The crude oil prices went down during the last days of the week, although the commodity remains close to its peak reached in the previous session, after the likelihood of United States sanctions against one of the major OPEC producers Iran may further tighten the market.
Brent crude futures were at US$77.23 per barrel at 0705 GMT, down 24 U.S. cents, or 0.3%, from their last close.
Outside OPEC, soaring USA crude oil production could help to fill Iran's supply gap.
The remarks from Middle East producers "did force investors to look a little bit more closer at the impact of USA sanctions on Iran and certainly there's some questions about the impact that we'll eventually see", Daniel Hynes, a senior commodities strategist at the Australia & New Zealand Banking Group Ltd., said by phone from Sydney.
Michael Wittner, analyst at Societe Generale, forecasts USA sanctions will remove 400,000 to 500,000 bpd of Iranian crude from the global market.
Brent crude oil futures at one point touched their highest since November 2014 at $76.75 per barrel. The five-year supply average is 420 million barrels.
"In 2012 the reduction in Iranian crude production and exports was around 1 million bpd", Wittner said.
Also supportive to prices was data from market intelligence firm Genscape showing that inventories at Cushing, Oklahoma, the delivery point for US crude futures, fell more than 400,000 barrels in the week to May 11, according to traders who saw the data. Nonetheless, speculators wasted no time in positioning themselves ahead of the future shortage.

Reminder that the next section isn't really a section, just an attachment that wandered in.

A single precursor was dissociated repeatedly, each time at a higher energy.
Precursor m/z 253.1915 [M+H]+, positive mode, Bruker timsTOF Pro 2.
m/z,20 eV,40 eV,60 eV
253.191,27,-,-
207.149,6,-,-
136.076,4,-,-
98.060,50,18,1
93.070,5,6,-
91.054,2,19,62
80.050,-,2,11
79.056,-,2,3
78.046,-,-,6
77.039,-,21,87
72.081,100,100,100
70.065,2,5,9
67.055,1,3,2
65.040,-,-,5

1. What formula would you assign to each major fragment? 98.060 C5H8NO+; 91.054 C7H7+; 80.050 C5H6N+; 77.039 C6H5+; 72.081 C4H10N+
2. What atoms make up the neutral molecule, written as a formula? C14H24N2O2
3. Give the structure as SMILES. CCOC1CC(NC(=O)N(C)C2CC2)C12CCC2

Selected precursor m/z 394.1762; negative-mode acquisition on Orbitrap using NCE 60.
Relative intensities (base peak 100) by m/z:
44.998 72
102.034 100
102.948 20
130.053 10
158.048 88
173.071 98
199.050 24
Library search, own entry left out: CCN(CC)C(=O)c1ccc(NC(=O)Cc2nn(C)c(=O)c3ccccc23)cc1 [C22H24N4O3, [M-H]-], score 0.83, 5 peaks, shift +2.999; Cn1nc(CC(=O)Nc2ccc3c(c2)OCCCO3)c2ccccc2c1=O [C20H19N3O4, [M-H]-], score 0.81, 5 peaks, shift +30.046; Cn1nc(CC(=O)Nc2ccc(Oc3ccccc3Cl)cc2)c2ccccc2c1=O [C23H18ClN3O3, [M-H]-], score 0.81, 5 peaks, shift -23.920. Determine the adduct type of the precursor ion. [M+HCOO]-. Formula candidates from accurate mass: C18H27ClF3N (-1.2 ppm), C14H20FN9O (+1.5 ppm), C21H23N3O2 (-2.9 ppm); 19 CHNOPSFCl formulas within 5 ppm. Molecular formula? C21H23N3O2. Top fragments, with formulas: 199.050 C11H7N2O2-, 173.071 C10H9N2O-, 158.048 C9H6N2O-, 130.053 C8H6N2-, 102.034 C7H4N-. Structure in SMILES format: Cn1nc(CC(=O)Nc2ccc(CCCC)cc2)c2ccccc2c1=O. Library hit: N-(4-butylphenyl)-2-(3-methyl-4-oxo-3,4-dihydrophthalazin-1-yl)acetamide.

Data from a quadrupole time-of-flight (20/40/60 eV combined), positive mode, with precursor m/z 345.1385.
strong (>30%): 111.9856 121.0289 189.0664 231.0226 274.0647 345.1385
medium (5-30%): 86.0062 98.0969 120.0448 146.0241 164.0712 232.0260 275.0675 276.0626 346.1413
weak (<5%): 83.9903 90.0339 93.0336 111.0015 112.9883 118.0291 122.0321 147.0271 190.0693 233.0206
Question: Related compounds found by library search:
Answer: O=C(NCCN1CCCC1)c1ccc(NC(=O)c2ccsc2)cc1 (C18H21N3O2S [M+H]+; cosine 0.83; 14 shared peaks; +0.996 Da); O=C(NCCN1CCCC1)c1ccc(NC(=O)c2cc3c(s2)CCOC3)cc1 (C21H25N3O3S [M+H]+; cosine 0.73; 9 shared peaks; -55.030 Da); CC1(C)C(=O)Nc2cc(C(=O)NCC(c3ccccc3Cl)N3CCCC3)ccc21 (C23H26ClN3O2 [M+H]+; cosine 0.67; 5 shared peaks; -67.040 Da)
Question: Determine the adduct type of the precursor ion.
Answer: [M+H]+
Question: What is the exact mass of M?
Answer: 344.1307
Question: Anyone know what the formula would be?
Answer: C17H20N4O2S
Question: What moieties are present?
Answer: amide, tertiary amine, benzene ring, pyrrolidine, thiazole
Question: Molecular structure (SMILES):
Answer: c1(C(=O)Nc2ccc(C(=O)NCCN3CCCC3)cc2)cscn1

At 11:20 a.m. EDT on Wednesday, both WTI and Brent prices were surging almost 3 percent, with Brent touching $77 a barrel, following President Trump's withdrawal from the Iran deal and EIA's weekly inventory report showing draws across the board.
CNBC has told consumers to prepare for crude oil prices to reach $100 per barrel, with a possibility of prices reaching as high as $150 per barrel on the back of continuing instability in the Middle East. The market is now focused on OPEC and other oil suppliers' ability to cope with potential supply disruptions. This would essentially end the OPEC-led deal to trim production.
Additionally, there are also some traders who believe soaring US crude oil production may also help fill Iran's supply gap. The rig count is a forward-looking indicator on production. Long investors may be encouraged to book profits on this news in an effort to drive prices back into value areas.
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